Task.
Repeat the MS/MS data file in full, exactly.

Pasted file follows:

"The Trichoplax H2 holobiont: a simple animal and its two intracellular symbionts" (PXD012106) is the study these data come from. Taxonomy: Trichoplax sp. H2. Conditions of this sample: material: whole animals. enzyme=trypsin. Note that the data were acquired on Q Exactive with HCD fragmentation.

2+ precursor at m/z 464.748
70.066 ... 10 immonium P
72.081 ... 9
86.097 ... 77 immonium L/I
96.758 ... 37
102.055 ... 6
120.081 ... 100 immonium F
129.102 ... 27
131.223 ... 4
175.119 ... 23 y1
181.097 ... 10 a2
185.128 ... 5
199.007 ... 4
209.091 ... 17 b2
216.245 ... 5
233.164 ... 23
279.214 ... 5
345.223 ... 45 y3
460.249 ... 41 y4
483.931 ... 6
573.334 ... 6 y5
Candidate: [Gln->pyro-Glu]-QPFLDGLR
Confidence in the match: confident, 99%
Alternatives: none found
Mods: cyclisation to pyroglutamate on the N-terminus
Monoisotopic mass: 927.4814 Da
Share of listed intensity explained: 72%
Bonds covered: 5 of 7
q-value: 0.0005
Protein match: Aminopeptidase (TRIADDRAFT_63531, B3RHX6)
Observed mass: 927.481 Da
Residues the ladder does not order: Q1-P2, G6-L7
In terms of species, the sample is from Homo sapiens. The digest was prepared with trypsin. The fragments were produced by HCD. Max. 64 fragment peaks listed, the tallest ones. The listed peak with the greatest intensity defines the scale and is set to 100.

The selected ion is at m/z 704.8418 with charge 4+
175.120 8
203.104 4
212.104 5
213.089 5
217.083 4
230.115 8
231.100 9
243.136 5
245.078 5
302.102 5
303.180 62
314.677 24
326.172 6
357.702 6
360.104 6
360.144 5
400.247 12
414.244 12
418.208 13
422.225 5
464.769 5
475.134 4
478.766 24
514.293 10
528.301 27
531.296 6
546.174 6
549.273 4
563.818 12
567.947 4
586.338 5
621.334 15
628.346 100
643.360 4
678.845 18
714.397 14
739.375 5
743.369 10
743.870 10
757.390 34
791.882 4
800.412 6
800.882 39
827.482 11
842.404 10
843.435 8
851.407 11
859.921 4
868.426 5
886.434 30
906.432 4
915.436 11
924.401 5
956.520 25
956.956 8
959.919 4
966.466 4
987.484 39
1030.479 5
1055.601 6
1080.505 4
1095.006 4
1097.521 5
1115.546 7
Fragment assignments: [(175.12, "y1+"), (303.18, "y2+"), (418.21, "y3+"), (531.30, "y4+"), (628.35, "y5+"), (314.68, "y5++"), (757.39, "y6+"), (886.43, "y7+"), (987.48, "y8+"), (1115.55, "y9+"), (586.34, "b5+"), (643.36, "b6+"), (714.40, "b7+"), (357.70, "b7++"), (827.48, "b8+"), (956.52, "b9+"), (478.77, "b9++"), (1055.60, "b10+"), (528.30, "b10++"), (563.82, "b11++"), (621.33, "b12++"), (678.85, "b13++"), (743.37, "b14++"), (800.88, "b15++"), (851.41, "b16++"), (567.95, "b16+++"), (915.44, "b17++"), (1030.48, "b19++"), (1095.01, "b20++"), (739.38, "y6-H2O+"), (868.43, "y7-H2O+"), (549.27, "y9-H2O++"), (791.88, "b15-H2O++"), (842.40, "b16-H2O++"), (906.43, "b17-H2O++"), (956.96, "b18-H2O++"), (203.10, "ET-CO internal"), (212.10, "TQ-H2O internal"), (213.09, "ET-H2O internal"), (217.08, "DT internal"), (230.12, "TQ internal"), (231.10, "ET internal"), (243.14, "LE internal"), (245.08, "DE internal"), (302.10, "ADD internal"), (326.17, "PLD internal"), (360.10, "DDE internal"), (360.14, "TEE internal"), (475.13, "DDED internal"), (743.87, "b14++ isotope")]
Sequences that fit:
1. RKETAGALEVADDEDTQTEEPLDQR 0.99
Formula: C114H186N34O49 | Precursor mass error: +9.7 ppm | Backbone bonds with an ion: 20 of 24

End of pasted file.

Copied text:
"The Trichoplax H2 holobiont: a simple animal and its two intracellular symbionts" (PXD012106) is the study these data come from. Taxonomy: Trichoplax sp. H2. Conditions of this sample: material: whole animals. enzyme=trypsin. Note that the data were acquired on Q Exactive with HCD fragmentation.

2+ precursor at m/z 464.748
70.066 ... 10 immonium P
72.081 ... 9
86.097 ... 77 immonium L/I
96.758 ... 37
102.055 ... 6
120.081 ... 100 immonium F
129.102 ... 27
131.223 ... 4
175.119 ... 23 y1
181.097 ... 10 a2
185.128 ... 5
199.007 ... 4
209.091 ... 17 b2
216.245 ... 5
233.164 ... 23
279.214 ... 5
345.223 ... 45 y3
460.249 ... 41 y4
483.931 ... 6
573.334 ... 6 y5
Candidate: [Gln->pyro-Glu]-QPFLDGLR
Confidence in the match: confident, 99%
Alternatives: none found
Mods: cyclisation to pyroglutamate on the N-terminus
Monoisotopic mass: 927.4814 Da
Share of listed intensity explained: 72%
Bonds covered: 5 of 7
q-value: 0.0005
Protein match: Aminopeptidase (TRIADDRAFT_63531, B3RHX6)
Observed mass: 927.481 Da
Residues the ladder does not order: Q1-P2, G6-L7
In terms of species, the sample is from Homo sapiens. The digest was prepared with trypsin. The fragments were produced by HCD. Max. 64 fragment peaks listed, the tallest ones. The listed peak with the greatest intensity defines the scale and is set to 100.

The selected ion is at m/z 704.8418 with charge 4+
175.120 8
203.104 4
212.104 5
213.089 5
217.083 4
230.115 8
231.100 9
243.136 5
245.078 5
302.102 5
303.180 62
314.677 24
326.172 6
357.702 6
360.104 6
360.144 5
400.247 12
414.244 12
418.208 13
422.225 5
464.769 5
475.134 4
478.766 24
514.293 10
528.301 27
531.296 6
546.174 6
549.273 4
563.818 12
567.947 4
586.338 5
621.334 15
628.346 100
643.360 4
678.845 18
714.397 14
739.375 5
743.369 10
743.870 10
757.390 34
791.882 4
800.412 6
800.882 39
827.482 11
842.404 10
843.435 8
851.407 11
859.921 4
868.426 5
886.434 30
906.432 4
915.436 11
924.401 5
956.520 25
956.956 8
959.919 4
966.466 4
987.484 39
1030.479 5
1055.601 6
1080.505 4
1095.006 4
1097.521 5
1115.546 7
Fragment assignments: [(175.12, "y1+"), (303.18, "y2+"), (418.21, "y3+"), (531.30, "y4+"), (628.35, "y5+"), (314.68, "y5++"), (757.39, "y6+"), (886.43, "y7+"), (987.48, "y8+"), (1115.55, "y9+"), (586.34, "b5+"), (643.36, "b6+"), (714.40, "b7+"), (357.70, "b7++"), (827.48, "b8+"), (956.52, "b9+"), (478.77, "b9++"), (1055.60, "b10+"), (528.30, "b10++"), (563.82, "b11++"), (621.33, "b12++"), (678.85, "b13++"), (743.37, "b14++"), (800.88, "b15++"), (851.41, "b16++"), (567.95, "b16+++"), (915.44, "b17++"), (1030.48, "b19++"), (1095.01, "b20++"), (739.38, "y6-H2O+"), (868.43, "y7-H2O+"), (549.27, "y9-H2O++"), (791.88, "b15-H2O++"), (842.40, "b16-H2O++"), (906.43, "b17-H2O++"), (956.96, "b18-H2O++"), (203.10, "ET-CO internal"), (212.10, "TQ-H2O internal"), (213.09, "ET-H2O internal"), (217.08, "DT internal"), (230.12, "TQ internal"), (231.10, "ET internal"), (243.14, "LE internal"), (245.08, "DE internal"), (302.10, "ADD internal"), (326.17, "PLD internal"), (360.10, "DDE internal"), (360.14, "TEE internal"), (475.13, "DDED internal"), (743.87, "b14++ isotope")]
Sequences that fit:
1. RKETAGALEVADDEDTQTEEPLDQR 0.99
Formula: C114H186N34O49 | Precursor mass error: +9.7 ppm | Backbone bonds with an ion: 20 of 24